I do not think, sir, you have any right to command me, merely because you are older than I, or because you have seen more of the world than I have; your claim to superiority depends on the use you have made of your time and experience.
The word “docile” has gotten a bad rap. These days it’s usually equated with timidity – and therein lies the problem. Western culture prizes arrogance. It’s the bluster of prize fighters, political candidates and football stars. The irony runs deep here because it usually means the self-promoter is no longer teachable. Docile means pliable, or more specifically – teachable. It’s etymology is connected to “doctor” and “doctrine.” The doctor (teacher) instructs the docile in doctrine. Learning happens. Growth results.
In life, people are not usually truly docile until they are desperate. If you have ever been lost in a foreign county you know what it means to humbly seek someone who can communicate meaningful directions. The great problem with docility, however, is that people are often unaware of their own desperation. That is, they do not know they are lost.
As Karen Swallow Prior says in Booked: Literature in the Soul of Me:
The words my brother had voiced became part of my voice, a voice that narrated the search for my self much as Jane’s voice did in her search. Although the journal I kept during those chaotic days has long vanished into the past, Jane’s story and her voice remain. It wasn’t so much that I really thought, as my brother said in order to encourage me, that I thought I was “better” than those girls. What I came to understand is that in ceasing the futile attempt to be something I was not able or meant to be, and in striving to discover and be the person I was created to be, I would be a better self. The real disgrace was not in being kicked out of The Group, but in failing to fully embrace the grace that had made me who I was by trying to be something I was not.
Is becoming yourself more about discovering who you are or who you aren’t? Or both?
Come to Me, all who are weary and heavy-laden, and I will give you rest. Take My yoke upon you and learn from Me, for I am gentle and humble in heart, and you will find rest for your souls. For My yoke is easy and My burden is light.
Literature, Liturgy & The Arts
Raised in a parsonage amid the moors of Haworth, Charlotte Brontë in 1839 refused marriage proposals from two reverends, later stating that “there is no more respectable character on this earth than an unmarried woman who makes her own way through life quietly, perseveringly.” She published Jane Eyre in 1847. Over the next two years, her brother Branwell and her sisters Emily and Anne all died, most likely from tuberculosis; two other siblings had died in 1825. Brontë eventually married in 1854, but died, while pregnant, in 1855, two years after publishing Villette.
The Folio Society’s Edition of Jane Eyre
‘Do you think I am an automaton? – a machine without feelings? … Do you think, because I am poor, obscure, plain, and little, I am soulless and heartless? You think wrong! – I have as much soul as you – and full as much heart!’ As compelling in character as she is ordinary in looks, Jane Eyre is one of literature’s greatest heroines. Hers is a captivating love story that encompasses, among other things, loss, deception, devotion and obsession. With themes of madness and forbidden knowledge, and a Byronic male lead – the glowering Rochester – Jane Eyre is also a suspenseful gothic mystery. Its sparse settings resemble those of Wuthering Heights; places which not only lend themselves to the novel’s psychological drama, but in which the air crackles and whispers with forces beyond human control. However, the narrative belongs to Jane, and it is her singularity and the vivid portrayal of her inner life that make this novel exceptional. Brontë’s intimate first-person narrative formed a template for later authors including Joyce and Proust. As a female character, Jane was far ahead of her time. In her fierce meditations on spiritual and emotional dilemmas, and her determination to remain inwardly free when the cruelties and desires of others threaten her integrity, she was a proto-feminist figure quite unlike her pliant predecessors.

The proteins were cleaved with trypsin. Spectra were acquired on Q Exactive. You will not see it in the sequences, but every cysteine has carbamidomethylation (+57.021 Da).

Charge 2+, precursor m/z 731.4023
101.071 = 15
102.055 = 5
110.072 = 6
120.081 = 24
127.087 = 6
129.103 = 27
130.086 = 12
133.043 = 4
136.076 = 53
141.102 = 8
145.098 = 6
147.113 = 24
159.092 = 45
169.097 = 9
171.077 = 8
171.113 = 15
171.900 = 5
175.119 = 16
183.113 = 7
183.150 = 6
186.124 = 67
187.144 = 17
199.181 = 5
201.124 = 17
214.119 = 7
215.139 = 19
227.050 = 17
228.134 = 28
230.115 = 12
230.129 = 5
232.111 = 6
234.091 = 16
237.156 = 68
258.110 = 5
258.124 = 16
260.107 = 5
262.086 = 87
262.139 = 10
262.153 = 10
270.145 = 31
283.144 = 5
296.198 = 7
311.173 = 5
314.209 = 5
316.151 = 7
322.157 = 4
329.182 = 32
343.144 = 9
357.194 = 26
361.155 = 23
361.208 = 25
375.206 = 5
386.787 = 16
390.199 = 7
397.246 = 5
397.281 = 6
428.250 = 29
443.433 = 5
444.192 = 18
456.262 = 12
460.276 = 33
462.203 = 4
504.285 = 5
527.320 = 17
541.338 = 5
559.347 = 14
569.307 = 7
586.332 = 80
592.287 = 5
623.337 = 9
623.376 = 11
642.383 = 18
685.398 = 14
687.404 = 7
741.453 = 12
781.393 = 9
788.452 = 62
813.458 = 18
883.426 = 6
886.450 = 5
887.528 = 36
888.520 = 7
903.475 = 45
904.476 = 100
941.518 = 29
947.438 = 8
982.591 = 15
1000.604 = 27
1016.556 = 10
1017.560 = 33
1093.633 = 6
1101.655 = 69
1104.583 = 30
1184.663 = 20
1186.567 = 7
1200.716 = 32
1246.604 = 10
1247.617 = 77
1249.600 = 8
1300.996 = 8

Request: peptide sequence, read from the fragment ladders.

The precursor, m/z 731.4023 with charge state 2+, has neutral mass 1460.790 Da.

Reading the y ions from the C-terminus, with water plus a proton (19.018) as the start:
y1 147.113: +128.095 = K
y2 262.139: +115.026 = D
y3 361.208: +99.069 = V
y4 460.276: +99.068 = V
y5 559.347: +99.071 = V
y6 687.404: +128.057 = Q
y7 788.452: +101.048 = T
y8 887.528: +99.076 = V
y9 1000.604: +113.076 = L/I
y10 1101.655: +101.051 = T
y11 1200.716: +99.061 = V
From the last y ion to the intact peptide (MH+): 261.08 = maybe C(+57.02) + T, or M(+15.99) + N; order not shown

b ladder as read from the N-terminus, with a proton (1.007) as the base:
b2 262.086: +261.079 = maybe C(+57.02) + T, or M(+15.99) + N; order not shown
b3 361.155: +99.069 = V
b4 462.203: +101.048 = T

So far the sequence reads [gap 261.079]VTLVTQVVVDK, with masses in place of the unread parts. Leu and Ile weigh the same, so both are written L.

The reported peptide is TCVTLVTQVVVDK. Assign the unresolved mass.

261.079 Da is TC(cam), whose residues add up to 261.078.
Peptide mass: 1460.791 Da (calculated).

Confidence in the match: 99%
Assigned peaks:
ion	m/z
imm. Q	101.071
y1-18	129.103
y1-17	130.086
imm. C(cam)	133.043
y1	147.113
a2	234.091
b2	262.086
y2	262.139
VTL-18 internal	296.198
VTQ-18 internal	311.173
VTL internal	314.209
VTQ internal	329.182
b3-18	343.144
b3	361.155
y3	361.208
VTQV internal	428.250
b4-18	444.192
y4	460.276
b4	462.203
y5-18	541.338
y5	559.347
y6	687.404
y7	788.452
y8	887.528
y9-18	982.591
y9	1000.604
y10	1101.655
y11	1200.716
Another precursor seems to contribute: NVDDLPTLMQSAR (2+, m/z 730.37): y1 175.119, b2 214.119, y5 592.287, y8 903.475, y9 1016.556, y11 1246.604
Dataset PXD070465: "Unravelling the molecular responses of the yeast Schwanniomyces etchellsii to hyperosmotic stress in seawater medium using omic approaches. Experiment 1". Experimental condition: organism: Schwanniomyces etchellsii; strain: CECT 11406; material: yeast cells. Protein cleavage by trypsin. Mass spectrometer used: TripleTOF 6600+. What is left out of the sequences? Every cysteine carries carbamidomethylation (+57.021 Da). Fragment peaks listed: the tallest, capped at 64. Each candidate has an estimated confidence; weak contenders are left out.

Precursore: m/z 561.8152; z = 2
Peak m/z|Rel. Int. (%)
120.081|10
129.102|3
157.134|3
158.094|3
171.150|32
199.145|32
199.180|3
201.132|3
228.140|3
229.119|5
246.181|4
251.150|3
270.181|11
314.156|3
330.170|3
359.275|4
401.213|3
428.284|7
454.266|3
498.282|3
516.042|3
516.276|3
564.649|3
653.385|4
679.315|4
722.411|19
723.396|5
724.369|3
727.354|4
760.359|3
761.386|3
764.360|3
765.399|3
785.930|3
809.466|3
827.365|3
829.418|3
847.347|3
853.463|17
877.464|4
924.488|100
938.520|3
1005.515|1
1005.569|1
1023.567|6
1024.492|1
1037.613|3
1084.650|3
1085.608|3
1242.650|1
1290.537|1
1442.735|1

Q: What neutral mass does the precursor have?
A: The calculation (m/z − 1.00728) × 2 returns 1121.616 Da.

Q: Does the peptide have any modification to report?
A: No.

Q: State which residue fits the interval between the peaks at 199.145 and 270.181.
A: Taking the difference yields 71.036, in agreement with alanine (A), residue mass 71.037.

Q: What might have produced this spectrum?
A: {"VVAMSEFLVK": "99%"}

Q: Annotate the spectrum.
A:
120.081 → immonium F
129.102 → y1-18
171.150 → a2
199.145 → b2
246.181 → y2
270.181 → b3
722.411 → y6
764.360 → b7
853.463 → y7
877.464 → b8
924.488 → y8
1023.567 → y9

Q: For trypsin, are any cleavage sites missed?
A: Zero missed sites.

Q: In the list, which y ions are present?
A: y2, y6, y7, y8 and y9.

Artist Santiago Caruso’s dedication to the fantastique made him sensitive to the novel’s otherworldliness. His illustrations evoke its eerie scenery and the intensity of Jane’s experiences. In most she is central: a small but wilful figure whose ‘obscure’ life is as profoundly engaging as that of the most dazzling heroine. As author Emma Donoghue writes in her introduction, Jane ‘survives all sorts of abuses and humiliations because she is driven on by a sense that she matters, because everybody matters’.
Karen Swallow Prior
Karen Swallow Prior is Professor of English at Liberty University and an award-winning teacher. She is a contributing writer for The Atlantic.com and for Christianity Today, where she blogs frequently at Her.meneutics. Her writing has appeared in Relevant, Think Christian, and Salvo. She is a Research Fellow with the Ethics and Religious Liberty Commission of the Southern Baptist Convention, a member of INK: A Creative Collective, and a member of the Faith Advisory Council of the Humane Society of the United States.
Booked: Literature in the Soul of Me
Booked draws on classics like Great Expectations, delights such as Charlotte’s Web, the poetry of Hopkins and Donne, and more. This thoughtful, straight-up memoir will be pure pleasure for book-lovers, teachers, and anyone who has struggled to find a way to articulate the inexpressible through a love of story.